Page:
Sustainability called evolution, not quick cure

The main drain channel runs through Les Felsch’s farm in Manitoba’s Red River Valley. He and researchers want to know more about the water and nutrients that flow off the land. | Ed White photo

Improving the Prairie: Farmer tries to figure out how to to get water off his land while keeping nutrients in his fields

Editor’s note: This story is part of an ongoing series that looks at how many farmers are attempting to preserve their soil while increasing profits.

EMERSON, Man. — When it rains hard around here, the flat, clay soil can hold the water like a pan. It’s rich farmland, but flooding is a perennial issue, and for some farmers, getting water off the fields as fast as possible is what “water management” means.

The “main drain,” a large drainage channel that cuts across this land just north of the U.S. border and a few kilometres east of the Red River, helps farmers move that water off farmland, into the river and eventually down to Lake Winnipeg.

Les Felsch has the same problem with flooding as so many farmers in the Red River Valley and he’s taken steps to manage it, installing tile drainage lines every 30 feet in flood-prone areas. But he doesn’t want to see soil and nutrients flowing off and out of his fields, which lie right beside the main drain.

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“I’ve always been a bit of a conservationist,” said Felsch on a late September afternoon, standing beside the dry drainage ditch. Some years the ditch becomes entirely filled with water, but in this year’s drought, there’s nothing even at the bottom of the channel.

Felsch wants to figure out how to get water off his land when he needs to, keep his soil and nutrients in his fields, improve the quality of water flowing down the Red River into Lake Winnipeg, and create a less volatile production system.

For him, the reality of crop production is that much-ballyhooed innovations like variable rate technology sound great in theory, but not always in the field.

“If anybody had a crystal ball and told me every year how much rain I was going to get, I’d know exactly where to put the variable rate fertilizer,” said Felsch, who farms about 4,000 acres in a canola-wheat-soybeans-corn rotation.

“One year it’s the low spots outproducing the high spots. The next year it’s the opposite.”

Other than tile drainage, Felsch also practises strip tillage and other measures to keep his growing environment healthy and less vulnerable to crop crashes and soil degradation.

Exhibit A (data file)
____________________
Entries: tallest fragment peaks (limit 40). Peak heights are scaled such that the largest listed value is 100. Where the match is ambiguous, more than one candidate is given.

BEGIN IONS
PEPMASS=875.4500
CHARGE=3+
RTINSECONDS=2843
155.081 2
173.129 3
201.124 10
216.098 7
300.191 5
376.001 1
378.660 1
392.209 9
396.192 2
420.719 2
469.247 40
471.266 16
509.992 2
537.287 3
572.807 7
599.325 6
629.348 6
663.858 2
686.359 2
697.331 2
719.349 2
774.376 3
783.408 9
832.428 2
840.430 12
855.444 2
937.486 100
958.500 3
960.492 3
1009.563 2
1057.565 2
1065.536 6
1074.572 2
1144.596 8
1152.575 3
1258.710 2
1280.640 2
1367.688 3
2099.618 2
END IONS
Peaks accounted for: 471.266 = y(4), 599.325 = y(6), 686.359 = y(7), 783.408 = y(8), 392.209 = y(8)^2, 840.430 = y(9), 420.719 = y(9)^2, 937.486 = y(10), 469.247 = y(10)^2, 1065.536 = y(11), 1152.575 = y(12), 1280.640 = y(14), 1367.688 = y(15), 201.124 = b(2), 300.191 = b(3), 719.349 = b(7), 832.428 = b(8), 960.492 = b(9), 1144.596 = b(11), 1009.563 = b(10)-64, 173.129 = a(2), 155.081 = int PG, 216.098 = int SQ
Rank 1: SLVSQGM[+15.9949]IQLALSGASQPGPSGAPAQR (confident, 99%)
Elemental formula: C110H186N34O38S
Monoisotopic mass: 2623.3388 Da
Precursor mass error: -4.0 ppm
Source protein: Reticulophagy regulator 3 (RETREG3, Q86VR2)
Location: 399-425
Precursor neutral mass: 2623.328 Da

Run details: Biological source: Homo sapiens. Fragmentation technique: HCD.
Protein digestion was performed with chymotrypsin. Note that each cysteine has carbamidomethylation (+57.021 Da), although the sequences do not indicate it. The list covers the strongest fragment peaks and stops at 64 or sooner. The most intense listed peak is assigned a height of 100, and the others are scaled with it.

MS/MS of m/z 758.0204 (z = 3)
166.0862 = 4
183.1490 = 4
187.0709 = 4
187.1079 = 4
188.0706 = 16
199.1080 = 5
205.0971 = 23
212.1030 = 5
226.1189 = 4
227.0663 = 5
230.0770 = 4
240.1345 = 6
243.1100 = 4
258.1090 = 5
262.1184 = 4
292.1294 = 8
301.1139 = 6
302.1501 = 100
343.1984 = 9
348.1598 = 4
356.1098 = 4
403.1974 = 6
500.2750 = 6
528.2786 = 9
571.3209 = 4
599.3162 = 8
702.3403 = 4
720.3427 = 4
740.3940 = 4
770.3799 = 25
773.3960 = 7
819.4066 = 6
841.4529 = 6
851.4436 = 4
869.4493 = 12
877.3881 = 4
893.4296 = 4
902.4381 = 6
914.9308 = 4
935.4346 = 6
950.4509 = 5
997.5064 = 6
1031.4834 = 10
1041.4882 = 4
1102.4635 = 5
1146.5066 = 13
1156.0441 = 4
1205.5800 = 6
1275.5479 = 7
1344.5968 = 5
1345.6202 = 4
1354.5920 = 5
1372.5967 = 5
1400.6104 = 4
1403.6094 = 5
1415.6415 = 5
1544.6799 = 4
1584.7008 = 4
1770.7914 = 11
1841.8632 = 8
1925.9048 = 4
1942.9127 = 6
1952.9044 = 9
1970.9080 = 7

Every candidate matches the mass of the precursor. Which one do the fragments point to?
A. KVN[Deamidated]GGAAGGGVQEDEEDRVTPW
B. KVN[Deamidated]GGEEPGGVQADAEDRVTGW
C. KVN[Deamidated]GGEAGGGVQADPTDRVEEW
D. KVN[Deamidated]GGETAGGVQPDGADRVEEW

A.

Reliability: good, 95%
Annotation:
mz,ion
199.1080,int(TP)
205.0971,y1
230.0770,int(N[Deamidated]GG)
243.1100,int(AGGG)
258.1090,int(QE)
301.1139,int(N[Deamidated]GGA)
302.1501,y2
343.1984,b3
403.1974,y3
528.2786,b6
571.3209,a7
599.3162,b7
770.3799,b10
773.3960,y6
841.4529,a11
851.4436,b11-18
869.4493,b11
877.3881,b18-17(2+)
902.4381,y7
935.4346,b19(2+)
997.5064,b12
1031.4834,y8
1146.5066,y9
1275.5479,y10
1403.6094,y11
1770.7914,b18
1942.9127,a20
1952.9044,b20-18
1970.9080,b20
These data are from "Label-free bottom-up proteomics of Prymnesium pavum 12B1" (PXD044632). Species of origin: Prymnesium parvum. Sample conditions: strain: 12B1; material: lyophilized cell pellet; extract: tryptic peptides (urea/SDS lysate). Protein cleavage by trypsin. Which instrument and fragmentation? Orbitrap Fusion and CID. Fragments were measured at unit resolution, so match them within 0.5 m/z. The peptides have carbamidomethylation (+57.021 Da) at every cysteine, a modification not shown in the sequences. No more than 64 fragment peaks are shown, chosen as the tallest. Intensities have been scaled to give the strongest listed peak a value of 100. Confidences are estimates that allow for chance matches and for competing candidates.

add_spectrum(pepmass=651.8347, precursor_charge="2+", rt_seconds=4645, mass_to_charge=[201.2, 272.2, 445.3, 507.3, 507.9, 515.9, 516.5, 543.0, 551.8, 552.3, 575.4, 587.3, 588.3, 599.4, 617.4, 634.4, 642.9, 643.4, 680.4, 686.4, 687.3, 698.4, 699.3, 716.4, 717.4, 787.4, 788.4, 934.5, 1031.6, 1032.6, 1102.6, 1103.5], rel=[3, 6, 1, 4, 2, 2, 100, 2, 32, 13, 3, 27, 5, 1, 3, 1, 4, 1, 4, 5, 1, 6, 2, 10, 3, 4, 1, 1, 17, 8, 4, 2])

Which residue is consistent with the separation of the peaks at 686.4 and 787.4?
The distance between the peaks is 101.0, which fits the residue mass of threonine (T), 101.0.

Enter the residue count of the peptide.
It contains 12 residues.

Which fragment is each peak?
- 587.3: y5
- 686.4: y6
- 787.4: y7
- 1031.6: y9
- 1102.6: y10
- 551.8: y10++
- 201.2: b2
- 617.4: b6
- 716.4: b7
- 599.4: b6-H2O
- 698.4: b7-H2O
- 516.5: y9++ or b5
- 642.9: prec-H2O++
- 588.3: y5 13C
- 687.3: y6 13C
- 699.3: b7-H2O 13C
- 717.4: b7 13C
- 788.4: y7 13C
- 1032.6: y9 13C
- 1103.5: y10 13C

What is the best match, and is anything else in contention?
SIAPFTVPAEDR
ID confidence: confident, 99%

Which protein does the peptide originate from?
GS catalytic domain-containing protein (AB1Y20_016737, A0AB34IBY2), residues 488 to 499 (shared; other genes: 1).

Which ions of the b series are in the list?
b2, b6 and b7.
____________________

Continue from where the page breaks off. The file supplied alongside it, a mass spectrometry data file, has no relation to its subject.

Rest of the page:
A 45-acre patch of his land beside the main drain is currently involved in a research project co-ordinated by the Living Labs program, which is being operated in this area by Agriculture Canada, the Manitoba Association of Watersheds, and the Seine Rat Roseau Watershed District. It measures and analyzes the water that flows down the main drain, how neighbouring farm practices affect surface and subsurface runoff and leaching, and how specific actions affect water quantity and quality.

Felsch’s tile drainage outlets are providing the program with valuable insights into what kind of water comes out of tile drains. He wants to know what’s leaving his land and if he’s losing nutrients.

In what might seem like a gutsy move to some, he’s happy to have the program analyze the water flowing out of land that has been fertilized with pig manure.

Felsch is working with the Living Labs program to measure and analyze the water that flows down the main drain, how neighbouring farm practices affect surface and subsurface runoff and leaching, and how specific actions affect water quantity and quality. | Ed White photo

It’s an openness that researchers and watershed officials appreciate.

“There’s not many people putting hog manure on the land that want us to come and monitor it,” said Jodi Goerzen, manager of the Seine Rat Roseau Watershed Association on a visit to the farm.

“This is a really neat thing.”

Felsch is keen to see the results of the various monitors and gauges that the Living Labs project has inserted into his land and along the drain. He injects liquid hog manure once every four years and thinks it shouldn’t cause a problem with nutrient loading or leakage at the rate and in the way he is using it.

As a former member of the Lake Winnipeg Stewardship Board, he knows about the problems that nutrient pollution from cities, towns and farms are causing to Lake Winnipeg and he’s hoping to find out that his farm isn’t part of it.

“Hopefully, this is going to alleviate some of the finger-pointing,” he said.

Some environmentalists have blamed farmers for over-fertilizing, over tilling and causing unnecessarily violent water outflows through surface drainage. Felsch wants to see what this combination of minimum tillage, tile drainage and careful manure management achieves for water quality.

For him, soil protection, water management, crop productivity and farm stability need to be achieved as a package.

Felsch’s tile drainage outlets are providing insights into what kind of water comes out of tile drains. | Ed White photo

It’s not easy to achieve. He had his tile drains installed in 2015. In 2016, heavy rains caused much flooding, like before.

“I assumed my tile drains were going to save my crop,” Felsch said.

“That didn’t happen.”

But building a solid, sustainable system will always be a work in progress and he hopes the information he gets from testing this one percent of his land gives him a bit more knowledge in the evolution of his management.

This year’s results might be a little wacky when they come in. There were only about 200 millimetres of rain during the season, he said, and on this afternoon there’s nothing flowing down the channel.

But then, when is any year “normal?” All farmers and researchers can do is work with real-world conditions and see what happens.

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